• Conservation Scientist
  • Medical Equipment Sales

Dr. Maxwell says that in the past few years, graduates of the NU program have been accepted to medical school, while others are now working in various biology-related careers as a lab manager at an allergy research institute, an agricultural inspector for Riverside County, a quality control expert at a biotechnology firm, and as a conservation biologist and teaching.

“One of the big areas of opportunities here in San Diego is in conservation biology,” Dr. Maxwell says. “We have all these world-class zoos and animal parks, they need well-educated and well-trained conservation biologists. And they do really amazing work. One of the reasons it’s known as the “World Famous” San Diego Zoo is because they’ve stopped species from going extinct through their work, and they’re continuing to do so as we speak. So the opportunities are huge.”

The National University Bachelor’s Degree in Biology Program

Once you’ve taken the time to gain a solid understanding of what biology is and the variety of career paths it makes available to you, the next step is finding a high-quality bachelor of science in biology program that will be the best fit for your goals.

Since 1971, National University has been that best fit for students from across the United States. The Bachelor’s Degree in Biology at NU offers students a deep dive into the core principles of the field, providing an immersive learning experience. In addition to general study courses in algebra, chemistry, biology, and physics, students in the program take part in courses covering areas like:

  • Ecology
  • Genetics
  • Evolution
  • Cellular Biology
  • Molecular Biology
  • Invertebrate Zoology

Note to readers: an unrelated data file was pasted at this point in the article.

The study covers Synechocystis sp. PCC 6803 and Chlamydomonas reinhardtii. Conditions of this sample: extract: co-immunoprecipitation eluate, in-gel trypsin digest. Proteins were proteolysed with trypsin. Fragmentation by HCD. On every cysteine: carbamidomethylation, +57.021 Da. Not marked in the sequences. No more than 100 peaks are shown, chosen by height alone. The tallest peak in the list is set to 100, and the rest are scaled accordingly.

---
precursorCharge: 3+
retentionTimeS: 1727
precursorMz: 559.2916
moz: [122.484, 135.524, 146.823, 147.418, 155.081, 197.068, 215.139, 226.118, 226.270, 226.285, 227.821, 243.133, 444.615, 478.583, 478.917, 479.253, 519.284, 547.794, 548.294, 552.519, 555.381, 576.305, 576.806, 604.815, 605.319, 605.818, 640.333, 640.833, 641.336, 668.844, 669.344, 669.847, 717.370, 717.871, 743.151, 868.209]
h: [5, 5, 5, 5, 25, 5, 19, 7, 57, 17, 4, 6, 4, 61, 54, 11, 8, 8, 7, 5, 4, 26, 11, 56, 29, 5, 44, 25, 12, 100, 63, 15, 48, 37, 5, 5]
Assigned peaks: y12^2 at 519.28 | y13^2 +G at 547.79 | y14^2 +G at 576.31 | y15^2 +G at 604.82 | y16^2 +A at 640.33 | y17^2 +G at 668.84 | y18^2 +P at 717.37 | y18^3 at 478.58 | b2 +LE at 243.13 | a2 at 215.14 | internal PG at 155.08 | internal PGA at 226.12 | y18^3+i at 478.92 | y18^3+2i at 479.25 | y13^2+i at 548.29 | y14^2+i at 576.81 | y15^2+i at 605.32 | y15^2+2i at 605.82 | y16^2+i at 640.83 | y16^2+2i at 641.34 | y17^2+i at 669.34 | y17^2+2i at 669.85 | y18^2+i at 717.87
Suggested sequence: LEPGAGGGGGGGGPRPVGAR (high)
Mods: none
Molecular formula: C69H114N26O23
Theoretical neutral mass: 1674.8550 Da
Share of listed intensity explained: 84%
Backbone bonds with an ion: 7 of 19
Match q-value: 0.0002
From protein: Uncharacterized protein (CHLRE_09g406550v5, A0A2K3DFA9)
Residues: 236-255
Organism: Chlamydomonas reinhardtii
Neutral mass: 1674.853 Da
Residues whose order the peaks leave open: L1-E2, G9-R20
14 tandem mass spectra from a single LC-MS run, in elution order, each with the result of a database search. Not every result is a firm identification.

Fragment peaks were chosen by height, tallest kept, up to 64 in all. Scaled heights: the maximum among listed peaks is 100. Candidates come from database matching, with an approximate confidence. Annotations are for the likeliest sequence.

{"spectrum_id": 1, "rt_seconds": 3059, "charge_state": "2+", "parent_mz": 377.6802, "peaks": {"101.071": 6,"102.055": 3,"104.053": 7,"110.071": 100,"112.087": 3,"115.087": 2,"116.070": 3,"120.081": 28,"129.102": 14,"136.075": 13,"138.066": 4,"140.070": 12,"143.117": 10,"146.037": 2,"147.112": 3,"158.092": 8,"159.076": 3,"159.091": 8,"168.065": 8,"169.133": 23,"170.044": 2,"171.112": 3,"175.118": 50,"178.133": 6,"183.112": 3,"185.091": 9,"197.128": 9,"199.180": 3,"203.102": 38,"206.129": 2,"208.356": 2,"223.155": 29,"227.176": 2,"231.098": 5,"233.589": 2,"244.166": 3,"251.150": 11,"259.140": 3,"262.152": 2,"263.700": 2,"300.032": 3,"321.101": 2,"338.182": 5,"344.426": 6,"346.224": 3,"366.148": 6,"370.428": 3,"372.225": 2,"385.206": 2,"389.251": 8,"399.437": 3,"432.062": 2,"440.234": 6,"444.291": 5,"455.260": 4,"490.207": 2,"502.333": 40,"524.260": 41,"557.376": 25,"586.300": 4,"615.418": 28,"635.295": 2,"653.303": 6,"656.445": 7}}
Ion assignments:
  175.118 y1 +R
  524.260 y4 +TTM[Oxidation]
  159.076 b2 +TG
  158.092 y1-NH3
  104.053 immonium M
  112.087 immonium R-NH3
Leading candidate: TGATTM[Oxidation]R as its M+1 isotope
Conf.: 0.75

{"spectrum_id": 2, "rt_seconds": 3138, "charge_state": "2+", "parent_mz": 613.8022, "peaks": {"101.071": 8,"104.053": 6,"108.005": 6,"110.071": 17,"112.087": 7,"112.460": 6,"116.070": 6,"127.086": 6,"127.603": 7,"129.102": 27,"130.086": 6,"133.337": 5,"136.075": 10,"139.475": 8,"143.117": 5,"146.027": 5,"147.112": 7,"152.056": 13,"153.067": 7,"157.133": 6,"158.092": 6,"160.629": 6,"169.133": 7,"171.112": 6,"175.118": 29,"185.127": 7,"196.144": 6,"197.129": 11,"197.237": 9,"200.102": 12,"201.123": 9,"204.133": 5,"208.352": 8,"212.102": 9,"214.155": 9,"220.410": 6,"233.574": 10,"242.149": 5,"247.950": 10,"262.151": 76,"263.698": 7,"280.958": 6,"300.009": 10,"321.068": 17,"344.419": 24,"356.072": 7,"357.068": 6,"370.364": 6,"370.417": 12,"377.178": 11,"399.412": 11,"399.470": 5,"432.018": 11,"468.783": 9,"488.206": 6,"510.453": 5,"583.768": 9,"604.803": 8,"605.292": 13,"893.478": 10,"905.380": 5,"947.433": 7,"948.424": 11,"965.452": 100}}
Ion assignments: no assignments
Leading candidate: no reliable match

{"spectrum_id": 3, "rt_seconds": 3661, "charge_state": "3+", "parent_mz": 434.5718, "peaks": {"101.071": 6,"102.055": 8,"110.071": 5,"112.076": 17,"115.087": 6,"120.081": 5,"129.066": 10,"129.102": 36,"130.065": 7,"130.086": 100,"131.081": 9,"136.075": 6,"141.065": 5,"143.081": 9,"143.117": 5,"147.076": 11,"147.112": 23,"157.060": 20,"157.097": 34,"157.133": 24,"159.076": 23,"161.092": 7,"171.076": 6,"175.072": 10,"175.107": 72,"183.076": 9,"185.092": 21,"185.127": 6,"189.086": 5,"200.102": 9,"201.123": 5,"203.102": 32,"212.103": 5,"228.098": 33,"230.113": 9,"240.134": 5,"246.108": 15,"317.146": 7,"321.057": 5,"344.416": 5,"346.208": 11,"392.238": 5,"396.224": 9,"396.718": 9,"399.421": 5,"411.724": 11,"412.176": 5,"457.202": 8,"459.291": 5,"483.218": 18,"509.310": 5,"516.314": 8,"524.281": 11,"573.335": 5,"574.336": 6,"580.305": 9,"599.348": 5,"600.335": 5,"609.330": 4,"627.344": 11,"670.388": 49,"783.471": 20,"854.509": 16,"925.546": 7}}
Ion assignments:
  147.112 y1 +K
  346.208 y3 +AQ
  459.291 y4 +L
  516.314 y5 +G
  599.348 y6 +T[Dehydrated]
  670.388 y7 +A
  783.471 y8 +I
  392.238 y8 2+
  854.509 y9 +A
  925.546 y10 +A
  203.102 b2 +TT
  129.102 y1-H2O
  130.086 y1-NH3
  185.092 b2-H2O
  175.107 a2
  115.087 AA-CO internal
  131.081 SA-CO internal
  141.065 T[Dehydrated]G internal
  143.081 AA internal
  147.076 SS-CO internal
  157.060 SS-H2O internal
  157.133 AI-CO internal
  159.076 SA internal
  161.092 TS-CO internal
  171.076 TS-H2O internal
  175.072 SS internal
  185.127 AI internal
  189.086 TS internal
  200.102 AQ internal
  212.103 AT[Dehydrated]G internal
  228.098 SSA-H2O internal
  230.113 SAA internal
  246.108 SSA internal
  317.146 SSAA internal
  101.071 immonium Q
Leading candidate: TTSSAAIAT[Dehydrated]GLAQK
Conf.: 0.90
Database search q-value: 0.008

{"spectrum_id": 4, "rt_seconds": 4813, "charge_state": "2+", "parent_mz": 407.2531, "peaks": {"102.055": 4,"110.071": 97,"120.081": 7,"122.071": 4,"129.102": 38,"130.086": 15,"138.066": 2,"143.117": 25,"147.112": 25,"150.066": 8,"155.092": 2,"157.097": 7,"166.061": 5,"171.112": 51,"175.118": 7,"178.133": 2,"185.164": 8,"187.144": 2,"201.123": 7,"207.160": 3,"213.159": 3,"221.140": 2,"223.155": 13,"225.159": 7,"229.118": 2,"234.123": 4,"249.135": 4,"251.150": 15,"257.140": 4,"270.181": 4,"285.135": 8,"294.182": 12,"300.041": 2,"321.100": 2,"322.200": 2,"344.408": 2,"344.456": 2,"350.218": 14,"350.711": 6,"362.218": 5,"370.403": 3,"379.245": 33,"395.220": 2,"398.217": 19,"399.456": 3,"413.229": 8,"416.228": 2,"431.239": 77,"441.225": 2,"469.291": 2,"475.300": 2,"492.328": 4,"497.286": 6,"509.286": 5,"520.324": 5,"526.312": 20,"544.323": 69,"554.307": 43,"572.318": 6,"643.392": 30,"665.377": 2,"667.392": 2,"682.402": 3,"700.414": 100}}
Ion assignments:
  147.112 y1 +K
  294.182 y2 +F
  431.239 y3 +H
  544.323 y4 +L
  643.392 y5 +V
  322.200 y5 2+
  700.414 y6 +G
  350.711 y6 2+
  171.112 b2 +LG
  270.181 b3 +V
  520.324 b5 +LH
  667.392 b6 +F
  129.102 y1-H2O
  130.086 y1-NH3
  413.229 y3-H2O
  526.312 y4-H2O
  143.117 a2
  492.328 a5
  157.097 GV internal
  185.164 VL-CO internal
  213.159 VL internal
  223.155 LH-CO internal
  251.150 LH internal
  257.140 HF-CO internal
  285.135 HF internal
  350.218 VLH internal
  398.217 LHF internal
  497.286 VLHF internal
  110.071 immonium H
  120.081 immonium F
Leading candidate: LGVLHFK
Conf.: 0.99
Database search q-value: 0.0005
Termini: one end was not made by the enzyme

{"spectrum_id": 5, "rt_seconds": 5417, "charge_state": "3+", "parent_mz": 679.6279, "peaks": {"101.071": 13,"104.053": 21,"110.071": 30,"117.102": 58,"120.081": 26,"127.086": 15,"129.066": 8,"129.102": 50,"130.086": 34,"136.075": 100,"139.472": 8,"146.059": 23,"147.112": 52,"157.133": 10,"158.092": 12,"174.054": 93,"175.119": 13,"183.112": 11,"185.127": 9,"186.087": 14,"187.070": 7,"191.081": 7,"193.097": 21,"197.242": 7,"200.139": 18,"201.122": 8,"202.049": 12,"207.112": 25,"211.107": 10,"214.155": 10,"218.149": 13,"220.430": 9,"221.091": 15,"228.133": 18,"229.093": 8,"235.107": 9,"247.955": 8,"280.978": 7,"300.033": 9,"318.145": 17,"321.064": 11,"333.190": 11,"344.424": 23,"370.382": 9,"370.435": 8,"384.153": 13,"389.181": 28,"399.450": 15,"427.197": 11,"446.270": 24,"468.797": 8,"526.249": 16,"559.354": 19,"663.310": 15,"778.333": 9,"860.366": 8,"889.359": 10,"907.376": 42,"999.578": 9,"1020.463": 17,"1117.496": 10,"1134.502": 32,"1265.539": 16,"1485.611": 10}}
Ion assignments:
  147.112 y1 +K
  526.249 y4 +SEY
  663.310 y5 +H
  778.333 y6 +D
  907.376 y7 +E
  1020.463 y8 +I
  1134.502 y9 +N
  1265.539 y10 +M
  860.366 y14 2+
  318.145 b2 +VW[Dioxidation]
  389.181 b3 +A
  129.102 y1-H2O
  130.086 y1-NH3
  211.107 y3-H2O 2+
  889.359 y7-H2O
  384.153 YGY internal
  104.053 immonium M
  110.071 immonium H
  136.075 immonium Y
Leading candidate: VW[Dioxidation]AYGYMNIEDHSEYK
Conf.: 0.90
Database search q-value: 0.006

• Vertebrate Zoology
  • Botany

Upper division courses in the program include subjects like animal behavior, immunology, marine biology, bioinformatics, organic chemistry, biochemistry, oceanography, and environmental science. Additionally, students can further concentrate their studies in areas like forensic pathology, forensic toxicology, forensic anthropology, and forensic DNA.

“I take relevance very seriously with regards to our program,” Dr. Maxwell says. “It’s very important to give students a lot of opportunities to become competent with the real-world, hands-on, lab-based skills that they’re going to be expected to have. So they get into the labs and extract DNA, and they simulate the kind of work they’d be doing while working at an active crime scene. I think it’s very important to get them involved in research internships, which can be tough for adult learners, but we’ve been working hard to create scheduling options that allow them to make it work. These are the type of skills that will make them very marketable in San Diego, and can set them apart in the eyes of graduate schools and employers.”

Graduates of the program are well positioned for any number of future pathways, including pursuing a master’s degree, attending medical, veterinary, or dental school, or entering the professional world with a proven, well-respected degree.

NU is the largest, private nonprofit university in the San Diego area, with a mission of providing high-quality academic programs in a way that’s accessible to adult learners. With more than 150,000 alumni nationwide, NU is dedicated to providing flexible, convenient scheduling options as a way to enable adult learners to mold their college experience around the demands of their daily life. Students can complete courses and programs online, as well as at any of NU’s more than 20 campus locations in California and Nevada.

You can request more program information about the bachelor of science degree in biology on our website or email Dr. Maxwell with any questions.